Like a plague-infected character in a Monty Python movie, some of your plants and trees may look sickly and sad while proclaiming that they’re not dead yet.
Branches of recently planted shrubs and trees may droop if they’re suffering from moisture stress. Inadequate snow cover that would normally protect the ground during a severe freeze can kill a plant’s roots, which affects how much moisture it takes up during the spring.
Leaves of greenhouse plants and vegetables may also wilt or shrivel if they don’t get enough water.
Tender vegetable starts may turn yellow-white and die if they suffer from cold shock or if they were planted outside before overnight temperatures warmed up enough. They may also become discolored if they get sunburned or windburned before they are hardened off properly.
Master Gardener Ed Buyarski says it’s possible to check whether your vegetables and trees will last the rest of the season or if they should just be replaced.
- Check for new growth. Some leaves may be brown or falling off. But if the plant is still leafing out or shows evidence of new budding, then it may have a chance.
- Do the knife or thumbnail scratch test for larger plants, shrubs and trees. Some shrubs and trees may appear green at the top. But if they appear brown under the bark at the base, then it’s likely dead.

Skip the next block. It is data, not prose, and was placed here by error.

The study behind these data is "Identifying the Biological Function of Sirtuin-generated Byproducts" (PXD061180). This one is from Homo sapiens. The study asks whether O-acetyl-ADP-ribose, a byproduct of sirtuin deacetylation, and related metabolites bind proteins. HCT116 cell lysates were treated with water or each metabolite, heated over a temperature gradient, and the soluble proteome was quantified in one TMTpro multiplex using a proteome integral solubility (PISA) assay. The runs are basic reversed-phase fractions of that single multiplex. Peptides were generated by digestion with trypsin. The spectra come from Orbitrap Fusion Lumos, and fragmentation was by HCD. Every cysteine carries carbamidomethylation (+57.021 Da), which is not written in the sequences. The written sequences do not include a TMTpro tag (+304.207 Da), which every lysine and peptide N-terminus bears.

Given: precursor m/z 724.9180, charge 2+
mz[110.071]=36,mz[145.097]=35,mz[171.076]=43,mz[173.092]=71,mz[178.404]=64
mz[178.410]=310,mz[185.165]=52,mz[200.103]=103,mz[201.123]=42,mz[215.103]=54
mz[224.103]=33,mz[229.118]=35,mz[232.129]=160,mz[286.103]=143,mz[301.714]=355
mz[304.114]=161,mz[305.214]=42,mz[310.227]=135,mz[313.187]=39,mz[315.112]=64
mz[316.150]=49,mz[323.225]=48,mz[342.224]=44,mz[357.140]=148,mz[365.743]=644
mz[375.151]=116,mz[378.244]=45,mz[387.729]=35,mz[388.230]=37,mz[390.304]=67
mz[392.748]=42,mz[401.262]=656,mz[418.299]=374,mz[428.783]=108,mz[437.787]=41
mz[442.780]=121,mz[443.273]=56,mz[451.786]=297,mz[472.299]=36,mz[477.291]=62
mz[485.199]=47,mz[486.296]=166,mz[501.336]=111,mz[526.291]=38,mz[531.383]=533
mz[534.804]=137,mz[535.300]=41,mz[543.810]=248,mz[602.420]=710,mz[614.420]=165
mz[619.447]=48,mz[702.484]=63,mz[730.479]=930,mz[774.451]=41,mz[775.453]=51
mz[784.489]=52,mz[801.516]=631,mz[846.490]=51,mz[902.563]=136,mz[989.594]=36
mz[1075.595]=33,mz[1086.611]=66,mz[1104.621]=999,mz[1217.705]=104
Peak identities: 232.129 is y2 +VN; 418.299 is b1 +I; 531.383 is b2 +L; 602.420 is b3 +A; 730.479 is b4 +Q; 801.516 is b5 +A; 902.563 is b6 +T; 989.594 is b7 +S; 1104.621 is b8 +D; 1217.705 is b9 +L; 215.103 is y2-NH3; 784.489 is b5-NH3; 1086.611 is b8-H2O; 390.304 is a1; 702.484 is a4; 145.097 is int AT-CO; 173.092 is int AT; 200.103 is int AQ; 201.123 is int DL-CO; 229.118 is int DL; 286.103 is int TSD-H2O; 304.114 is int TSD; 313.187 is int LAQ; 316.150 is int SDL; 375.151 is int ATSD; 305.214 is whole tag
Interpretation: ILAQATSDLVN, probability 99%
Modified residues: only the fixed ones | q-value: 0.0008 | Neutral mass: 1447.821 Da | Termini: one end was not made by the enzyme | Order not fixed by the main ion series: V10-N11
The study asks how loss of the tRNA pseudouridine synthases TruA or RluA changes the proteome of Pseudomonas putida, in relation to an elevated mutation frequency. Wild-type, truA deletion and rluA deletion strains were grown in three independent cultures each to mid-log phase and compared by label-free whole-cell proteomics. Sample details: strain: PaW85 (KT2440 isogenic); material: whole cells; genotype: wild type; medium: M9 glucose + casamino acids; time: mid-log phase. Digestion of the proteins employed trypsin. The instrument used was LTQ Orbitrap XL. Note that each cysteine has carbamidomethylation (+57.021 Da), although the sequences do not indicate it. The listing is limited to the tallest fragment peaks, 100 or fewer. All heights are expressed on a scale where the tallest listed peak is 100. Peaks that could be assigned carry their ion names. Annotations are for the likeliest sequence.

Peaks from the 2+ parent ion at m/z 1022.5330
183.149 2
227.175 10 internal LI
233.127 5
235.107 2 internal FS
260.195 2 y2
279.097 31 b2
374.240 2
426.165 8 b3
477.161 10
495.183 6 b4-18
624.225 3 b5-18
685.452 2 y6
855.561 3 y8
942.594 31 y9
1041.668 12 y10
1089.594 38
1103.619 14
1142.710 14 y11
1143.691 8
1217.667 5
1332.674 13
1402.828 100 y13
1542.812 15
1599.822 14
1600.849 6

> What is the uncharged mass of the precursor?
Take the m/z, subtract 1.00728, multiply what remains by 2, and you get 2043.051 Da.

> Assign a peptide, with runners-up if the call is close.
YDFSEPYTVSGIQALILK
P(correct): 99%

- Sometimes called wild celery, cow parsnip secretes a substance that's irritable to skin. Protect your face, hands and arms if you plan on cutting down or removing the perennial plant.
Under a new pilot program, several Anchorage elementary schools will have longer lunch and recess next fallThis fall, several Anchorage elementary schools will have longer lunches and recesses. It's part of a pilot program that the school district is rolling out in an effort to better meet students' needs for good nutrition and exercise.
- Gov. Mike Dunleavy’s office is considering sites in the Mat-Su Borough and elsewhere on the road system for a possible second special session, according to spokesperson Matt Shuckerow.
- Researchers are trying to determine the cause of a gray whale die-off along the West Coast, including Alaska. And they're looking at whether recent warming trends in the Arctic, and reduced sea ice, have affected their prey.